While we are all rooting for the market to find support here so much damage has been done. A great deal of uncertainty remains for the economy and health crisis, explains Jeffrey Hirsch, seasonal market timing expert and editor of Stock Trader's Almanac.
History suggests that we are in for some tough sledding in the market this year with quite a bit of chop. When the January Barometer came in with a negative reading our outlook for 2020 began to diminish as every down January since 1950 has been followed by a new or continuing bear market, a 10% correction or a flat year.
Then another warning sign flashed when DJIA closed below its December closing low on February 26, 2020 as the impact of this novel coronavirus began to take its toll on Wall Street.
In the March Outlook we presented this graph of the composite seasonal pattern for the 22 years since 1950 when both the January Barometer as measured by the S&P 500 were down and the Dow closed below its previous December closing low in the first quarter.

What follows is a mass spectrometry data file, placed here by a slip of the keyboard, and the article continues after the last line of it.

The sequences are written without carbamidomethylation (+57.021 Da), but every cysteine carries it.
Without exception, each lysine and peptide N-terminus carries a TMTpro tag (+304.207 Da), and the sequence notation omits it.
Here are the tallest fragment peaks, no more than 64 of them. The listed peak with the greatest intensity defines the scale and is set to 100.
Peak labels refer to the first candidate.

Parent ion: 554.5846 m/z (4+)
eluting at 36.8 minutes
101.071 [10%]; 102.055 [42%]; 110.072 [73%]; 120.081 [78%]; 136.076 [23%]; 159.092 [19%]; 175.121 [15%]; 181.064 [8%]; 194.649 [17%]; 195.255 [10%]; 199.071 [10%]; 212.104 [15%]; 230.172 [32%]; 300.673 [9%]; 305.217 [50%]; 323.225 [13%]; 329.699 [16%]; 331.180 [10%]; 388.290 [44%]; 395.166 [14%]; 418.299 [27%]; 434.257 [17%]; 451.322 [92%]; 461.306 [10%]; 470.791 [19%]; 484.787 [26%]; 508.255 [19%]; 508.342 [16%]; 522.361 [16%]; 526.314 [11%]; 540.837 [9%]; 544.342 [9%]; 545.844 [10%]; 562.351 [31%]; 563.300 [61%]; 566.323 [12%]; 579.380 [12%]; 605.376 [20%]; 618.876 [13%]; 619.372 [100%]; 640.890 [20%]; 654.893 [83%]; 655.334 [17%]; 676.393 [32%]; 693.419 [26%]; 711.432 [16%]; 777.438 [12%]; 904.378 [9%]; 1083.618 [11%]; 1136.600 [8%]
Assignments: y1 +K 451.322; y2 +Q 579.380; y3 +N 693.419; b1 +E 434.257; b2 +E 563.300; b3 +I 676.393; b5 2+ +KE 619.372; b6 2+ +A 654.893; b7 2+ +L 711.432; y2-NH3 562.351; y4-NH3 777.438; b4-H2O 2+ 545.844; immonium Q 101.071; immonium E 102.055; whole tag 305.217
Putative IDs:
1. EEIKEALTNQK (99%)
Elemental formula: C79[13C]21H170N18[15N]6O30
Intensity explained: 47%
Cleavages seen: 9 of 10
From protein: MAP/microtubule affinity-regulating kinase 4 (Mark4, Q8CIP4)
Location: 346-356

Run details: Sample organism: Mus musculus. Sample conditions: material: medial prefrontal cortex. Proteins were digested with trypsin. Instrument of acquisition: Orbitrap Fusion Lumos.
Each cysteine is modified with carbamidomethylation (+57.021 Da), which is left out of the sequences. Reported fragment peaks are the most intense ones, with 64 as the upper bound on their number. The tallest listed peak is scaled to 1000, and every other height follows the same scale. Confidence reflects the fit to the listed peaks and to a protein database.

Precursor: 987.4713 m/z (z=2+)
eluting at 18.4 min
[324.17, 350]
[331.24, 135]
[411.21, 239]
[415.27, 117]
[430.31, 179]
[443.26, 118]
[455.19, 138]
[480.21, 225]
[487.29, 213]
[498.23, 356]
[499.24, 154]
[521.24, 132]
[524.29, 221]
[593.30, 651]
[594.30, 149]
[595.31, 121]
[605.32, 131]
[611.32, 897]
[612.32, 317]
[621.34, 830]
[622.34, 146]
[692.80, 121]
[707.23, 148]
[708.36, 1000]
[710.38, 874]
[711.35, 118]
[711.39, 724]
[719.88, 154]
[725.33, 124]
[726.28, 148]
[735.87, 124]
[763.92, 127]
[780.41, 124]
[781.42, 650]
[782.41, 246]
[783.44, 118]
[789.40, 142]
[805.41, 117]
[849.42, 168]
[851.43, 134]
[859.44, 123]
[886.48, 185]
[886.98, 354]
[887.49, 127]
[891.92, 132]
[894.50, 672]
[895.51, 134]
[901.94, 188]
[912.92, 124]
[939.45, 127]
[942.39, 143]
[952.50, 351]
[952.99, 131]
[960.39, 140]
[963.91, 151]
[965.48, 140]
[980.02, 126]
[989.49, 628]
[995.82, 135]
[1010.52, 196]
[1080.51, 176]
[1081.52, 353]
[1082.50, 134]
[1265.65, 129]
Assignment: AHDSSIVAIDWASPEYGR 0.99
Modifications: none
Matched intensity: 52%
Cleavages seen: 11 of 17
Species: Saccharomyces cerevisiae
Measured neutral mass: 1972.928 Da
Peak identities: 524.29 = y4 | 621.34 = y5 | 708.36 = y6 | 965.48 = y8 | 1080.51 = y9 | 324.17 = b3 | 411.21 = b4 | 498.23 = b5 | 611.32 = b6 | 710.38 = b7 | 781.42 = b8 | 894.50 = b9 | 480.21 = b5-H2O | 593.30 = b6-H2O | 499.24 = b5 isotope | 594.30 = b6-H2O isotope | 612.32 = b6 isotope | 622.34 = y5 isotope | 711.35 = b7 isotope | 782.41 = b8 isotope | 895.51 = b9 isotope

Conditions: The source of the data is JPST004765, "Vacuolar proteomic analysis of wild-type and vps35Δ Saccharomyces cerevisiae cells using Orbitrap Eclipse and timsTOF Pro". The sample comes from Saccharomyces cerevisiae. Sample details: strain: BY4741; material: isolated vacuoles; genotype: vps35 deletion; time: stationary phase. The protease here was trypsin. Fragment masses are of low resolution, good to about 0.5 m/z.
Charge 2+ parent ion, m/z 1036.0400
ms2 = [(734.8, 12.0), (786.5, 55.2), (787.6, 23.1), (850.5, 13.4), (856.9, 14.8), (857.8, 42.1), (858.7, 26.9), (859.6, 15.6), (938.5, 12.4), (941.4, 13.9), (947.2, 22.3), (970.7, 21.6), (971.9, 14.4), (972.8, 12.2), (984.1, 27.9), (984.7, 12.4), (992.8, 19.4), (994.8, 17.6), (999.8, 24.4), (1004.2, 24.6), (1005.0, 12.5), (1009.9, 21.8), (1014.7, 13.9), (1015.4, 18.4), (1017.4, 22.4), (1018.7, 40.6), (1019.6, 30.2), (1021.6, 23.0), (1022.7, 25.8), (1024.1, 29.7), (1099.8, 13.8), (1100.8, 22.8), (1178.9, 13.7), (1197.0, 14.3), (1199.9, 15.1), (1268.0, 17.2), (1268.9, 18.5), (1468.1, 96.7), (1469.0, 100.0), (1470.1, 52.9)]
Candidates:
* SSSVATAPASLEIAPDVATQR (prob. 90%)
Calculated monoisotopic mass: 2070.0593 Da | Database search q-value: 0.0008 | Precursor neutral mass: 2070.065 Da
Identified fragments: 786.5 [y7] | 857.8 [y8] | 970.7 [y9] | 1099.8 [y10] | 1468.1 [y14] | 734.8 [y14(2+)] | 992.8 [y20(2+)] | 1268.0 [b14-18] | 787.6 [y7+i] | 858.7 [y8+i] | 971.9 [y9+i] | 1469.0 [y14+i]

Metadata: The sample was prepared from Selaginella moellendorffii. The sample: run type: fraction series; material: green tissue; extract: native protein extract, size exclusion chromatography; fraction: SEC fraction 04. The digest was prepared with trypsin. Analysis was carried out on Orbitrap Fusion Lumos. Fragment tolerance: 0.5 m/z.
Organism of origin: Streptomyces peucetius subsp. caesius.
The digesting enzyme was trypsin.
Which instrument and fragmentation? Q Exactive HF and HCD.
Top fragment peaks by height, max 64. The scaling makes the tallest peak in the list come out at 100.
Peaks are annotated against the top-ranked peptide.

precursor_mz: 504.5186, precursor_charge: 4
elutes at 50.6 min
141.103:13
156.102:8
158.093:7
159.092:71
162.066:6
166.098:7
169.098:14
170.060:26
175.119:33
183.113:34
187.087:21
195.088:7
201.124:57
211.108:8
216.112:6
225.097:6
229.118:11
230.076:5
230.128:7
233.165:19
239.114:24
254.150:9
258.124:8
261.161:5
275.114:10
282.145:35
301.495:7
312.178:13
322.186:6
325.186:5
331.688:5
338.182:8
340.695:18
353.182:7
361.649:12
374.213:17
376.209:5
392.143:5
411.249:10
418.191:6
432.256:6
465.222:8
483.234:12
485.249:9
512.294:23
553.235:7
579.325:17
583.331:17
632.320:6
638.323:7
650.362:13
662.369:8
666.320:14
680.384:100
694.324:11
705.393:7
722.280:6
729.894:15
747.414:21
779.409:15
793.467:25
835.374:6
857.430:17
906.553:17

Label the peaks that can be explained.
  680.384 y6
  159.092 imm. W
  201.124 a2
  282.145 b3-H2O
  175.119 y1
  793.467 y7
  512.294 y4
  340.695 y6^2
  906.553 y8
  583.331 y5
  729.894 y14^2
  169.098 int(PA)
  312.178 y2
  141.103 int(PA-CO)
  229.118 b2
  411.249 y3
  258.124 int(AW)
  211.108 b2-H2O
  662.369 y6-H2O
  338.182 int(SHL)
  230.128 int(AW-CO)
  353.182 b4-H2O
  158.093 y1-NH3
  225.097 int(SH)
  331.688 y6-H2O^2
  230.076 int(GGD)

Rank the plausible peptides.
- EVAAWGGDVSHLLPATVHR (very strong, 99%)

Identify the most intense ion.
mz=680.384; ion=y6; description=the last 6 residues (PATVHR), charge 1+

Below we have added DJIA, S&P 500 and NASDAQ Composite for 2020 year-to-date as of the close on March 25. Comparing 2020 market action to these 22 years, suggests a choppy year ahead with the potential for several tests of the recent low.
The depth of this waterfall decline may be too deep for the market to rebound quickly. This bear market also put this year’s Best Six Months (November-April) at risk of being negative.
The record of down Best Six Months is not encouraging. The table below of the "Down Best Six Months" for DJIA since 1950 also suggests caution and patience is in order.
Subsequent "Worst Six Months" — which is May-October — have averaged losses with only two decent years 1982 and 2009.
The market bottom in August 1982 marked the end of the 1966-1982 secular bear market and came of the early 1980s double dip recession. Following the first back-to-back down Best Six Months since 1973-1974, the market hit a secular bear market low in March 2009. Market action in the rest of these years was rather grim.